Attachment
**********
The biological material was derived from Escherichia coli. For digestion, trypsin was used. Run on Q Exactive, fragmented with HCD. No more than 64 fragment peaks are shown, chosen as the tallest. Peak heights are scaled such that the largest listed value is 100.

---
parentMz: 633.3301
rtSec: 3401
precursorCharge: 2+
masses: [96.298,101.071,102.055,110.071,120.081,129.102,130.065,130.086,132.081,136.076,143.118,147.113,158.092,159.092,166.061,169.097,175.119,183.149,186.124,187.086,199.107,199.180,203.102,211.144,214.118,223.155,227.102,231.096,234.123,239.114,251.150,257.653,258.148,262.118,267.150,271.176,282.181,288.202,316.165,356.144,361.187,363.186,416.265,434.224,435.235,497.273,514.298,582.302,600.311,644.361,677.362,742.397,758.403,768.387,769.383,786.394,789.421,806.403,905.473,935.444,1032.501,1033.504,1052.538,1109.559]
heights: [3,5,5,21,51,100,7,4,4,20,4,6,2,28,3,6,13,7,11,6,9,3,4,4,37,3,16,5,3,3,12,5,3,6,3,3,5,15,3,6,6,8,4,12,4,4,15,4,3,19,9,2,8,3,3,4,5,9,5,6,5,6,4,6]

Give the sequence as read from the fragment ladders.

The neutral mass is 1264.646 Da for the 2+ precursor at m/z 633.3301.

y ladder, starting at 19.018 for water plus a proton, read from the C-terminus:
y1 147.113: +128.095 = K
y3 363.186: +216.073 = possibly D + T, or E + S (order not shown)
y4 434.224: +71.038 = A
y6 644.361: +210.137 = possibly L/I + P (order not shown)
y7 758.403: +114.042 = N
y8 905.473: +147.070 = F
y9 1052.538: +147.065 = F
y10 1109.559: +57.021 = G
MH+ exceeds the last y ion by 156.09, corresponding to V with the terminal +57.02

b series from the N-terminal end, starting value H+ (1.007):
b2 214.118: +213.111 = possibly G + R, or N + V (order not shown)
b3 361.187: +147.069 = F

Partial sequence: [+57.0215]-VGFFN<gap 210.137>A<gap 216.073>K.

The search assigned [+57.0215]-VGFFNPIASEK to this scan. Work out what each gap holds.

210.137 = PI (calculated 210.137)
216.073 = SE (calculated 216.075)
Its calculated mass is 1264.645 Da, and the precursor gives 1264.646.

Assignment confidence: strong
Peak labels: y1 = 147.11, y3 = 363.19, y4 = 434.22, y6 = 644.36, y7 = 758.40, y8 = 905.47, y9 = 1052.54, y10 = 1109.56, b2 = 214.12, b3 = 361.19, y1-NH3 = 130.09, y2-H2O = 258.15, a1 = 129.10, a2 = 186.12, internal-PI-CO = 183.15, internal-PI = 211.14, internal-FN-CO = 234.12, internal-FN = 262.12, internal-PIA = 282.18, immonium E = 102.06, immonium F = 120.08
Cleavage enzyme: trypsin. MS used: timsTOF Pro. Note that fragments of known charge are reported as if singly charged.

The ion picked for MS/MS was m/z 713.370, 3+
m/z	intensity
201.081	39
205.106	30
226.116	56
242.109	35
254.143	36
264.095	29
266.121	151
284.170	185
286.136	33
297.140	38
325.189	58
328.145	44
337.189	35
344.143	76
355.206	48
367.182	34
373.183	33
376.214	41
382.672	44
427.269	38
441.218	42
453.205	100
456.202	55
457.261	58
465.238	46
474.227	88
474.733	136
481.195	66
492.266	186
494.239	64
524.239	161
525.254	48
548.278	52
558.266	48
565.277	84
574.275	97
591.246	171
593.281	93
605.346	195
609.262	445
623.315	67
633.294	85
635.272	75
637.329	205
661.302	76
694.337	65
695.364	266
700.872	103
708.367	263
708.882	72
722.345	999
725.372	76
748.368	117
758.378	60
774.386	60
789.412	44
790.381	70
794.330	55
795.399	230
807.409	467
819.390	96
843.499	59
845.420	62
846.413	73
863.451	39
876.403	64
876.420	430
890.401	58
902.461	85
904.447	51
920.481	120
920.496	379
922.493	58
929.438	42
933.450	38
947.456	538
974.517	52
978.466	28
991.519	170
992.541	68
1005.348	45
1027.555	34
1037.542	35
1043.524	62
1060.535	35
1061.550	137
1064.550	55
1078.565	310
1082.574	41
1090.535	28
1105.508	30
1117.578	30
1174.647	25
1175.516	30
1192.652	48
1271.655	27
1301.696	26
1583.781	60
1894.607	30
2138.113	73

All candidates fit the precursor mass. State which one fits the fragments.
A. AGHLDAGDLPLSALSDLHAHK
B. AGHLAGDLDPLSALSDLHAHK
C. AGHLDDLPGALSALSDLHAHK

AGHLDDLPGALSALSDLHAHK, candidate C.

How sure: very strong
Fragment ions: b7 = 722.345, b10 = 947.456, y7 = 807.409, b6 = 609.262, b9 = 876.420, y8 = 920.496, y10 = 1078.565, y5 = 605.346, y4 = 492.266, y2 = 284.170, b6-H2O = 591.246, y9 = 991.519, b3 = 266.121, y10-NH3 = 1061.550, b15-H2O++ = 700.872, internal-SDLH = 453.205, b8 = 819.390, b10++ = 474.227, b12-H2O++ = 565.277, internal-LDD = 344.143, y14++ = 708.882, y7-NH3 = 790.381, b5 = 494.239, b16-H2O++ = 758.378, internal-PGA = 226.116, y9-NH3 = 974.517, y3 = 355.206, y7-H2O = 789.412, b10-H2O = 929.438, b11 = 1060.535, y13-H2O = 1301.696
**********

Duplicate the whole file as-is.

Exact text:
The biological material was derived from Escherichia coli. For digestion, trypsin was used. Run on Q Exactive, fragmented with HCD. No more than 64 fragment peaks are shown, chosen as the tallest. Peak heights are scaled such that the largest listed value is 100.

---
parentMz: 633.3301
rtSec: 3401
precursorCharge: 2+
masses: [96.298,101.071,102.055,110.071,120.081,129.102,130.065,130.086,132.081,136.076,143.118,147.113,158.092,159.092,166.061,169.097,175.119,183.149,186.124,187.086,199.107,199.180,203.102,211.144,214.118,223.155,227.102,231.096,234.123,239.114,251.150,257.653,258.148,262.118,267.150,271.176,282.181,288.202,316.165,356.144,361.187,363.186,416.265,434.224,435.235,497.273,514.298,582.302,600.311,644.361,677.362,742.397,758.403,768.387,769.383,786.394,789.421,806.403,905.473,935.444,1032.501,1033.504,1052.538,1109.559]
heights: [3,5,5,21,51,100,7,4,4,20,4,6,2,28,3,6,13,7,11,6,9,3,4,4,37,3,16,5,3,3,12,5,3,6,3,3,5,15,3,6,6,8,4,12,4,4,15,4,3,19,9,2,8,3,3,4,5,9,5,6,5,6,4,6]

Give the sequence as read from the fragment ladders.

The neutral mass is 1264.646 Da for the 2+ precursor at m/z 633.3301.

y ladder, starting at 19.018 for water plus a proton, read from the C-terminus:
y1 147.113: +128.095 = K
y3 363.186: +216.073 = possibly D + T, or E + S (order not shown)
y4 434.224: +71.038 = A
y6 644.361: +210.137 = possibly L/I + P (order not shown)
y7 758.403: +114.042 = N
y8 905.473: +147.070 = F
y9 1052.538: +147.065 = F
y10 1109.559: +57.021 = G
MH+ exceeds the last y ion by 156.09, corresponding to V with the terminal +57.02

b series from the N-terminal end, starting value H+ (1.007):
b2 214.118: +213.111 = possibly G + R, or N + V (order not shown)
b3 361.187: +147.069 = F

Partial sequence: [+57.0215]-VGFFN<gap 210.137>A<gap 216.073>K.

The search assigned [+57.0215]-VGFFNPIASEK to this scan. Work out what each gap holds.

210.137 = PI (calculated 210.137)
216.073 = SE (calculated 216.075)
Its calculated mass is 1264.645 Da, and the precursor gives 1264.646.

Assignment confidence: strong
Peak labels: y1 = 147.11, y3 = 363.19, y4 = 434.22, y6 = 644.36, y7 = 758.40, y8 = 905.47, y9 = 1052.54, y10 = 1109.56, b2 = 214.12, b3 = 361.19, y1-NH3 = 130.09, y2-H2O = 258.15, a1 = 129.10, a2 = 186.12, internal-PI-CO = 183.15, internal-PI = 211.14, internal-FN-CO = 234.12, internal-FN = 262.12, internal-PIA = 282.18, immonium E = 102.06, immonium F = 120.08
Cleavage enzyme: trypsin. MS used: timsTOF Pro. Note that fragments of known charge are reported as if singly charged.

The ion picked for MS/MS was m/z 713.370, 3+
m/z	intensity
201.081	39
205.106	30
226.116	56
242.109	35
254.143	36
264.095	29
266.121	151
284.170	185
286.136	33
297.140	38
325.189	58
328.145	44
337.189	35
344.143	76
355.206	48
367.182	34
373.183	33
376.214	41
382.672	44
427.269	38
441.218	42
453.205	100
456.202	55
457.261	58
465.238	46
474.227	88
474.733	136
481.195	66
492.266	186
494.239	64
524.239	161
525.254	48
548.278	52
558.266	48
565.277	84
574.275	97
591.246	171
593.281	93
605.346	195
609.262	445
623.315	67
633.294	85
635.272	75
637.329	205
661.302	76
694.337	65
695.364	266
700.872	103
708.367	263
708.882	72
722.345	999
725.372	76
748.368	117
758.378	60
774.386	60
789.412	44
790.381	70
794.330	55
795.399	230
807.409	467
819.390	96
843.499	59
845.420	62
846.413	73
863.451	39
876.403	64
876.420	430
890.401	58
902.461	85
904.447	51
920.481	120
920.496	379
922.493	58
929.438	42
933.450	38
947.456	538
974.517	52
978.466	28
991.519	170
992.541	68
1005.348	45
1027.555	34
1037.542	35
1043.524	62
1060.535	35
1061.550	137
1064.550	55
1078.565	310
1082.574	41
1090.535	28
1105.508	30
1117.578	30
1174.647	25
1175.516	30
1192.652	48
1271.655	27
1301.696	26
1583.781	60
1894.607	30
2138.113	73

All candidates fit the precursor mass. State which one fits the fragments.
A. AGHLDAGDLPLSALSDLHAHK
B. AGHLAGDLDPLSALSDLHAHK
C. AGHLDDLPGALSALSDLHAHK

AGHLDDLPGALSALSDLHAHK, candidate C.

How sure: very strong
Fragment ions: b7 = 722.345, b10 = 947.456, y7 = 807.409, b6 = 609.262, b9 = 876.420, y8 = 920.496, y10 = 1078.565, y5 = 605.346, y4 = 492.266, y2 = 284.170, b6-H2O = 591.246, y9 = 991.519, b3 = 266.121, y10-NH3 = 1061.550, b15-H2O++ = 700.872, internal-SDLH = 453.205, b8 = 819.390, b10++ = 474.227, b12-H2O++ = 565.277, internal-LDD = 344.143, y14++ = 708.882, y7-NH3 = 790.381, b5 = 494.239, b16-H2O++ = 758.378, internal-PGA = 226.116, y9-NH3 = 974.517, y3 = 355.206, y7-H2O = 789.412, b10-H2O = 929.438, b11 = 1060.535, y13-H2O = 1301.696